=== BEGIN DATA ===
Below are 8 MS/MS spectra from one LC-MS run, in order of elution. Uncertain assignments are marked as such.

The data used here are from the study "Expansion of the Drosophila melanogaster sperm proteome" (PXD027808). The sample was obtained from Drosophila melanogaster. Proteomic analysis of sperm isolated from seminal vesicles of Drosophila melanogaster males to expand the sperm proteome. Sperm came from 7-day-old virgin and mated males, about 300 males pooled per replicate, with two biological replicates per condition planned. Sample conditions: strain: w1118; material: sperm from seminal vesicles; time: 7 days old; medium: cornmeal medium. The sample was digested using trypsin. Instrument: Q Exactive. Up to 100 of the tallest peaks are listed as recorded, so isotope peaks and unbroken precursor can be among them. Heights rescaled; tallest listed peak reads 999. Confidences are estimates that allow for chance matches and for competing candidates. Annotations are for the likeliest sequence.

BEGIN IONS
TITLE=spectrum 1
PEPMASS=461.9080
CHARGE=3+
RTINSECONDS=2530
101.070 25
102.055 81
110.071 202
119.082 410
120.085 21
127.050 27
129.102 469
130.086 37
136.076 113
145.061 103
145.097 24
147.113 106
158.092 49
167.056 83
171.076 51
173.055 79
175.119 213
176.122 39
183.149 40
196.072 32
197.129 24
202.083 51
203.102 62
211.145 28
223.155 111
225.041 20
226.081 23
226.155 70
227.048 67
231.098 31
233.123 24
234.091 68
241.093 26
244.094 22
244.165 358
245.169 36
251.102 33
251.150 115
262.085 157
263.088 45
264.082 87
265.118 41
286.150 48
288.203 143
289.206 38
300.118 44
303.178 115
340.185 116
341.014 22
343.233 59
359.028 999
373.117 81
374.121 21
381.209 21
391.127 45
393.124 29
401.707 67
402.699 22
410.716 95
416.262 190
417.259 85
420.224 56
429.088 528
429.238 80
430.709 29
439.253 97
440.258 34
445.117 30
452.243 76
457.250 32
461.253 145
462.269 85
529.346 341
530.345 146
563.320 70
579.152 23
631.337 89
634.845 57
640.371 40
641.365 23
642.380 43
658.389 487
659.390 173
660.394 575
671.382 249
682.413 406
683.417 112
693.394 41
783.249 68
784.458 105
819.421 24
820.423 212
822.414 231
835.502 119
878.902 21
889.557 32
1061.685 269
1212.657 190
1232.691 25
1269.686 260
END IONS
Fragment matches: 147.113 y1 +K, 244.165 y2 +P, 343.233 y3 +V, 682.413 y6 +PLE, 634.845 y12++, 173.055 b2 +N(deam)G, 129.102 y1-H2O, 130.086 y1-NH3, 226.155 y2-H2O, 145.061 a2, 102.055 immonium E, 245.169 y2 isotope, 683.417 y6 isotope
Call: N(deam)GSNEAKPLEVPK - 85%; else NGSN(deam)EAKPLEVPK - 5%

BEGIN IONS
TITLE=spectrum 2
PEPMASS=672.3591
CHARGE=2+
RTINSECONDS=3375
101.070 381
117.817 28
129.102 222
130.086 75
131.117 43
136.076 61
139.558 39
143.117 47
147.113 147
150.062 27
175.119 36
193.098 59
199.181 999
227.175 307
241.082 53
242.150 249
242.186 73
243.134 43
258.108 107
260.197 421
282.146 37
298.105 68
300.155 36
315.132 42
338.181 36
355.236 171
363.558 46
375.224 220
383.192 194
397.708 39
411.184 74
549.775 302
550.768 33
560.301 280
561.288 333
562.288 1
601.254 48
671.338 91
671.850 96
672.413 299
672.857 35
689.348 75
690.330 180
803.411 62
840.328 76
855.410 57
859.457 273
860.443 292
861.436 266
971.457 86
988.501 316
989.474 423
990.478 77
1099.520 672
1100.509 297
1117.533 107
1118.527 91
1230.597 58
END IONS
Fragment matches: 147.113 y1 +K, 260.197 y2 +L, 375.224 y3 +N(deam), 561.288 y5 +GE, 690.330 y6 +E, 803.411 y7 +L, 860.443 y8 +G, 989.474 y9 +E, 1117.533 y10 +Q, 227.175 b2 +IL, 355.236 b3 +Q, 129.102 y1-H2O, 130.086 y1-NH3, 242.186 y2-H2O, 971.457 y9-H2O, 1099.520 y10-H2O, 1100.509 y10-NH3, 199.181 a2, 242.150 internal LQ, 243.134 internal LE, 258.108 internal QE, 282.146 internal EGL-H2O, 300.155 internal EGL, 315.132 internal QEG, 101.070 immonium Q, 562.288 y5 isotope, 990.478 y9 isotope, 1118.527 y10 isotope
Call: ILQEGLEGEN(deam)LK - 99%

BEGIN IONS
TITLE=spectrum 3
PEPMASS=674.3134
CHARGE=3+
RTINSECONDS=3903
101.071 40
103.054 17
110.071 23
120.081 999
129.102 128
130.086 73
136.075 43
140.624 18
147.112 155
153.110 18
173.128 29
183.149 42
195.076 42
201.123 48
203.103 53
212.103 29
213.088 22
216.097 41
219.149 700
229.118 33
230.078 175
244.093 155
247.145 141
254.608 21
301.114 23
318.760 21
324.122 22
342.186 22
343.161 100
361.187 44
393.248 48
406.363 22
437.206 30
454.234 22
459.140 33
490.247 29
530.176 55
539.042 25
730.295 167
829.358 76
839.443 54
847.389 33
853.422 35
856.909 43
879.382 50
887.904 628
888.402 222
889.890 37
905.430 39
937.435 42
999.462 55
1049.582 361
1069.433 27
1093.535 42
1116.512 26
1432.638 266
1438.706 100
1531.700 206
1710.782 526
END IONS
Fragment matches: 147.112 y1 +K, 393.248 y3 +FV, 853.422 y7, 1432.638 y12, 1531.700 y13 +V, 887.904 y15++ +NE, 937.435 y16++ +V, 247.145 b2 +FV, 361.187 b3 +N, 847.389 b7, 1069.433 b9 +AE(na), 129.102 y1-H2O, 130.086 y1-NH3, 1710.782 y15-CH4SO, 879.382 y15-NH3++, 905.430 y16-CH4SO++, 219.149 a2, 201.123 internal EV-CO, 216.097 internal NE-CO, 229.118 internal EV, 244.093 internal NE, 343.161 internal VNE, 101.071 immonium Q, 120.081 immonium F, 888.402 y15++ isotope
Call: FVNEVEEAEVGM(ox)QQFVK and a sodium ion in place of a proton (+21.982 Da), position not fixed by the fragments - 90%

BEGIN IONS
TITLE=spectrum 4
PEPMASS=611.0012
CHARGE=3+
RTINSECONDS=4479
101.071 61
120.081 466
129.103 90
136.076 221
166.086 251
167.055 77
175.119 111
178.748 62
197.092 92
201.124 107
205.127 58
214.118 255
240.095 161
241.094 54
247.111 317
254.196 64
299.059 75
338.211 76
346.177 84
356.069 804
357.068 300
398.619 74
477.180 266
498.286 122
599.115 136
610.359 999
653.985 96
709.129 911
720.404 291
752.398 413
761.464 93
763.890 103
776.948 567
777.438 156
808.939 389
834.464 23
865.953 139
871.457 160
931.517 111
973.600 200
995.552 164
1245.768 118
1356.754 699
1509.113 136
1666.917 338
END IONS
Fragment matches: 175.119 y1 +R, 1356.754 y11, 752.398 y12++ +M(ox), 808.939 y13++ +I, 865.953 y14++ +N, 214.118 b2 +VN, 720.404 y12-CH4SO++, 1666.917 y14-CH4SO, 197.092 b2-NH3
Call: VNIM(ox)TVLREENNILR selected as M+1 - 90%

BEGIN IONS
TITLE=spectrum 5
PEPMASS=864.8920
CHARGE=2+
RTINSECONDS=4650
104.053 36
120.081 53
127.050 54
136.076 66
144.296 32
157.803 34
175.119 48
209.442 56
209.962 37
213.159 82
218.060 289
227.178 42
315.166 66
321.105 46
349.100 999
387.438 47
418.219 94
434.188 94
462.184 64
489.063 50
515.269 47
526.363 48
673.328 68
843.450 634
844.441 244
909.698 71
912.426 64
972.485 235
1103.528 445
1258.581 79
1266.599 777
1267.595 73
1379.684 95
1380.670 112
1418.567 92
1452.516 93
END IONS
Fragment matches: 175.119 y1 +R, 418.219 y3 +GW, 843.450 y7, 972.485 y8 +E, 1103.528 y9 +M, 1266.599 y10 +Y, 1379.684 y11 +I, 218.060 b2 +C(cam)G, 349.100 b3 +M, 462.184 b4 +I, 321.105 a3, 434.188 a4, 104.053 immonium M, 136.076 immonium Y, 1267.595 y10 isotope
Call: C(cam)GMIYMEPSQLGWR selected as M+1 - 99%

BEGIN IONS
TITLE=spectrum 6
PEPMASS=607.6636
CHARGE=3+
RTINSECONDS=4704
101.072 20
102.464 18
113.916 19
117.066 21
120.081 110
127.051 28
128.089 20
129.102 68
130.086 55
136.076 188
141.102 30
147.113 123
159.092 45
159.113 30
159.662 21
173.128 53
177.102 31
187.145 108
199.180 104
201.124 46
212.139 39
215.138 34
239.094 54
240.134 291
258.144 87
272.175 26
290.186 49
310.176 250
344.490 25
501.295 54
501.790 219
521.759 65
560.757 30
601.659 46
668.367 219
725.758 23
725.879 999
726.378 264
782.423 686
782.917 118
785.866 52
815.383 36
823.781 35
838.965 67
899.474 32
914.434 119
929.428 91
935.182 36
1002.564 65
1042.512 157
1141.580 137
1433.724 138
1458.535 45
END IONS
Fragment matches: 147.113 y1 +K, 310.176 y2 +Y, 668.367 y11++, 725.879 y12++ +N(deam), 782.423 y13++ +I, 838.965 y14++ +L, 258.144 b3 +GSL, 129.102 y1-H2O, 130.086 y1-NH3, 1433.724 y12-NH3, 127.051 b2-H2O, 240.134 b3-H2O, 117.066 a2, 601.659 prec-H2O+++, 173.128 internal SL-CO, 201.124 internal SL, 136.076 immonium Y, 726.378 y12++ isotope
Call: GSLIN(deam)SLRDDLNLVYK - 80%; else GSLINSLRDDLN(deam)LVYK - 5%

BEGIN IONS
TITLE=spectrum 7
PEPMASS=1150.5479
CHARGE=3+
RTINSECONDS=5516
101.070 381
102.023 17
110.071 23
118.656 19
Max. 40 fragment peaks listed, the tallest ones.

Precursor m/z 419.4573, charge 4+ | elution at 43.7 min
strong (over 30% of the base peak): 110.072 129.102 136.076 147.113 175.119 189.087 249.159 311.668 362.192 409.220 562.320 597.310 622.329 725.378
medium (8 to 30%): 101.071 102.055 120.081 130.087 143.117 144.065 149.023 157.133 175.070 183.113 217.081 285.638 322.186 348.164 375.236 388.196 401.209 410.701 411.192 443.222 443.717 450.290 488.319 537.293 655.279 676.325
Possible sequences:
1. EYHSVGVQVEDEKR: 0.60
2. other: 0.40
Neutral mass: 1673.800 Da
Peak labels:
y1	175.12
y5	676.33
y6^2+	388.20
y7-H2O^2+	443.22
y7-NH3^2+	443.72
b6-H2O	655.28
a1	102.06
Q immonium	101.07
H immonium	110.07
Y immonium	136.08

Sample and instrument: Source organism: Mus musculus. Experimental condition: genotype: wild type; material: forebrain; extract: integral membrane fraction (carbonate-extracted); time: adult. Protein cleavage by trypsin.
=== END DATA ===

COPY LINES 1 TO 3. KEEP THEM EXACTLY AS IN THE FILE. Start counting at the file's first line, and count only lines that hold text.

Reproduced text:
Below are 8 MS/MS spectra from one LC-MS run, in order of elution. Uncertain assignments are marked as such.

The data used here are from the study "Expansion of the Drosophila melanogaster sperm proteome" (PXD027808). The sample was obtained from Drosophila melanogaster. Proteomic analysis of sperm isolated from seminal vesicles of Drosophila melanogaster males to expand the sperm proteome. Sperm came from 7-day-old virgin and mated males, about 300 males pooled per replicate, with two biological replicates per condition planned. Sample conditions: strain: w1118; material: sperm from seminal vesicles; time: 7 days old; medium: cornmeal medium. The sample was digested using trypsin. Instrument: Q Exactive. Up to 100 of the tallest peaks are listed as recorded, so isotope peaks and unbroken precursor can be among them. Heights rescaled; tallest listed peak reads 999. Confidences are estimates that allow for chance matches and for competing candidates. Annotations are for the likeliest sequence.

BEGIN IONS